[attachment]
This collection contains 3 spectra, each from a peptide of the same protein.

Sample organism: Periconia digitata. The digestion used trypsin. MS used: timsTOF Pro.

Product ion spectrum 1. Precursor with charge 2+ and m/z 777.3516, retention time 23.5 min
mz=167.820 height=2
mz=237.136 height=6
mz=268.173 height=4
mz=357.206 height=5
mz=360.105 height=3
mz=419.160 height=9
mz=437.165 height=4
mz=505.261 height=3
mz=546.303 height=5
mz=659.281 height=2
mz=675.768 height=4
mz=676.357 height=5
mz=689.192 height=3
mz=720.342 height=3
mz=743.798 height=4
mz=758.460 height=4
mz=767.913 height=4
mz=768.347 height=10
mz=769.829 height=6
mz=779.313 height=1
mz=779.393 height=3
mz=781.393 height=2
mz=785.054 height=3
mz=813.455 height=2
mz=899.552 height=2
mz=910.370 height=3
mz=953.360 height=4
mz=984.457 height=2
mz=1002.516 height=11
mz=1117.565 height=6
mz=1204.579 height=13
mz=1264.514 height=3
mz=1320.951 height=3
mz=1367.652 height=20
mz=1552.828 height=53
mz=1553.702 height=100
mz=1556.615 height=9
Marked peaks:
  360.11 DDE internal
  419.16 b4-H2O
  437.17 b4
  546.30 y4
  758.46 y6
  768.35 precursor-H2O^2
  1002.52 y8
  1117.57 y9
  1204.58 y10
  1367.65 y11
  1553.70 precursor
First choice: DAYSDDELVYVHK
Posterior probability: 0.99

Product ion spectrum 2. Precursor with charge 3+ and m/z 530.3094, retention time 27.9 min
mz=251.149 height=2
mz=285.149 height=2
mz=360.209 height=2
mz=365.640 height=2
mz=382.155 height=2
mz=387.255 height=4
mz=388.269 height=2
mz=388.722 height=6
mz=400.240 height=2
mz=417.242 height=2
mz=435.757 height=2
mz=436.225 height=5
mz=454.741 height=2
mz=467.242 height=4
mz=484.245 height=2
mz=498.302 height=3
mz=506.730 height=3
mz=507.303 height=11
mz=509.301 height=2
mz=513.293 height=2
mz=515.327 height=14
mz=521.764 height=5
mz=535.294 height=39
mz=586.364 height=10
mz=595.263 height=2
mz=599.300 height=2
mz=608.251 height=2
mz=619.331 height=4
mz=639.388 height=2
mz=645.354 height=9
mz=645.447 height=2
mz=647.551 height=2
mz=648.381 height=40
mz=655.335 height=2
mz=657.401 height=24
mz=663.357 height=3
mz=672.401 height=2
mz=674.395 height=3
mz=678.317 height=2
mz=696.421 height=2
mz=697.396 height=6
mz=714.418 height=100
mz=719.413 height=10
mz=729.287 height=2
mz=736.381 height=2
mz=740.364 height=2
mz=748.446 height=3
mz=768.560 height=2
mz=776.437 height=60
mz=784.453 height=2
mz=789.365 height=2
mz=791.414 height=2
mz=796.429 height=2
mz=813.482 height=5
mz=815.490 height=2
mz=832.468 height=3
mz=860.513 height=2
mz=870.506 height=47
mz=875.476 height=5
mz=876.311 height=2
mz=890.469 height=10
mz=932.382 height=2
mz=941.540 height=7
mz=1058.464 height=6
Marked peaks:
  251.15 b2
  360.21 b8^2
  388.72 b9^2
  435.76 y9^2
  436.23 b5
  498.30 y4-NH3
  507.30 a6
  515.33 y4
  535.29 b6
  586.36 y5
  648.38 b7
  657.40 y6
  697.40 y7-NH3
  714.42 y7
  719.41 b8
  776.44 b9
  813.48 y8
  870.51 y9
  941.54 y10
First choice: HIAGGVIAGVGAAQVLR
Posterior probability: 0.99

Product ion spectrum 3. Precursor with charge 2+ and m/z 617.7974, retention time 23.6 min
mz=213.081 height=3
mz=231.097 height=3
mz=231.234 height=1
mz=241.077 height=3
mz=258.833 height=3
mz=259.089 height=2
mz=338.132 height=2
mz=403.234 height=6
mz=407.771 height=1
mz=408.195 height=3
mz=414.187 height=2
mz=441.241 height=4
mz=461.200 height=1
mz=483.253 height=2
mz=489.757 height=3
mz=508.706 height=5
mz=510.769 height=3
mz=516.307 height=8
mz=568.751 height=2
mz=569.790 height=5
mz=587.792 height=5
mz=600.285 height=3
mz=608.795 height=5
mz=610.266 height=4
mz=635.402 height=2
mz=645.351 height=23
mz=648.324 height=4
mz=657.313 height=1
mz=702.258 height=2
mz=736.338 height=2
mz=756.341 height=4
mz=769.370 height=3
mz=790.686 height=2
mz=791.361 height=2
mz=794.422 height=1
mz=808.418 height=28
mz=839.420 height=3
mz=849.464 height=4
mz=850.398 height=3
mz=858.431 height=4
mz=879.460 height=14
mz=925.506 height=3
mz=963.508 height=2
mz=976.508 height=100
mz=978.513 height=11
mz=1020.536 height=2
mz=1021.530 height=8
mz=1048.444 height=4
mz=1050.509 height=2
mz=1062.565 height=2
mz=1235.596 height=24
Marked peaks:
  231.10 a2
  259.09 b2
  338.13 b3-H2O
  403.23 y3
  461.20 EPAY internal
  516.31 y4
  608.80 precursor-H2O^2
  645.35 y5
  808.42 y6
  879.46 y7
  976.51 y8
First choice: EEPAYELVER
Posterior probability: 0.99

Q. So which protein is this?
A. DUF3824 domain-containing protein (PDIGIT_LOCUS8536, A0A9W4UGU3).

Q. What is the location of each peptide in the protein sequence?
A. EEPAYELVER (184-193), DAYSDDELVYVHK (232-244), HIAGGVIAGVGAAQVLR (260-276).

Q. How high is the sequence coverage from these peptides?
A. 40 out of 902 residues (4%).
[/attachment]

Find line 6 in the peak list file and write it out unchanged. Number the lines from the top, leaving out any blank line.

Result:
mz=268.173 height=4